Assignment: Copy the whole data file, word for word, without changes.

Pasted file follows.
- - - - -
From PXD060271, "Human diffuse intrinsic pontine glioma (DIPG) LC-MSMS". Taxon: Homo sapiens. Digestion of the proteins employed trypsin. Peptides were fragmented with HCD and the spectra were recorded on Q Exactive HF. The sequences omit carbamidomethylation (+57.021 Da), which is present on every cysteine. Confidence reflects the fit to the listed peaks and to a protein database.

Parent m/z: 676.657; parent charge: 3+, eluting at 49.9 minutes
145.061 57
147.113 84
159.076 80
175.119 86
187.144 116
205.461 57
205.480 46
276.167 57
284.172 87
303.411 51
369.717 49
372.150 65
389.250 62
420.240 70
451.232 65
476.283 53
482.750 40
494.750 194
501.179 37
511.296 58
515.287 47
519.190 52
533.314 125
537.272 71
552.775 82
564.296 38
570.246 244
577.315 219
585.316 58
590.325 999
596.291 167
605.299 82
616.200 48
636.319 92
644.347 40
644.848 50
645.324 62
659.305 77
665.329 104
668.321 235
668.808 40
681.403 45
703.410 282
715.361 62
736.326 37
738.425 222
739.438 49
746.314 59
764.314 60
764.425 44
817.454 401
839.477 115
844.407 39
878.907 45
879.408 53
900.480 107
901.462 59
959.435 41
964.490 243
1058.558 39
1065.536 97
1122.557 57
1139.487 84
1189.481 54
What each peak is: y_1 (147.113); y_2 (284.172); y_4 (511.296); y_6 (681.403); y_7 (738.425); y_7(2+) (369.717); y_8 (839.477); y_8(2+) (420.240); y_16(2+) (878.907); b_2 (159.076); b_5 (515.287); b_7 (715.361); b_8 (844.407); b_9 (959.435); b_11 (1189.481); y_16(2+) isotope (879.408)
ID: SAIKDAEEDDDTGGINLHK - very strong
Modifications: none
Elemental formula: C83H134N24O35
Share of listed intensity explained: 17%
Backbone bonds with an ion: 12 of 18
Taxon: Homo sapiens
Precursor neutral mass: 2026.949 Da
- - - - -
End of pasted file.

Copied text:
From PXD060271, "Human diffuse intrinsic pontine glioma (DIPG) LC-MSMS". Taxon: Homo sapiens. Digestion of the proteins employed trypsin. Peptides were fragmented with HCD and the spectra were recorded on Q Exactive HF. The sequences omit carbamidomethylation (+57.021 Da), which is present on every cysteine. Confidence reflects the fit to the listed peaks and to a protein database.

Parent m/z: 676.657; parent charge: 3+, eluting at 49.9 minutes
145.061 57
147.113 84
159.076 80
175.119 86
187.144 116
205.461 57
205.480 46
276.167 57
284.172 87
303.411 51
369.717 49
372.150 65
389.250 62
420.240 70
451.232 65
476.283 53
482.750 40
494.750 194
501.179 37
511.296 58
515.287 47
519.190 52
533.314 125
537.272 71
552.775 82
564.296 38
570.246 244
577.315 219
585.316 58
590.325 999
596.291 167
605.299 82
616.200 48
636.319 92
644.347 40
644.848 50
645.324 62
659.305 77
665.329 104
668.321 235
668.808 40
681.403 45
703.410 282
715.361 62
736.326 37
738.425 222
739.438 49
746.314 59
764.314 60
764.425 44
817.454 401
839.477 115
844.407 39
878.907 45
879.408 53
900.480 107
901.462 59
959.435 41
964.490 243
1058.558 39
1065.536 97
1122.557 57
1139.487 84
1189.481 54
What each peak is: y_1 (147.113); y_2 (284.172); y_4 (511.296); y_6 (681.403); y_7 (738.425); y_7(2+) (369.717); y_8 (839.477); y_8(2+) (420.240); y_16(2+) (878.907); b_2 (159.076); b_5 (515.287); b_7 (715.361); b_8 (844.407); b_9 (959.435); b_11 (1189.481); y_16(2+) isotope (879.408)
ID: SAIKDAEEDDDTGGINLHK - very strong
Modifications: none
Elemental formula: C83H134N24O35
Share of listed intensity explained: 17%
Backbone bonds with an ion: 12 of 18
Taxon: Homo sapiens
Precursor neutral mass: 2026.949 Da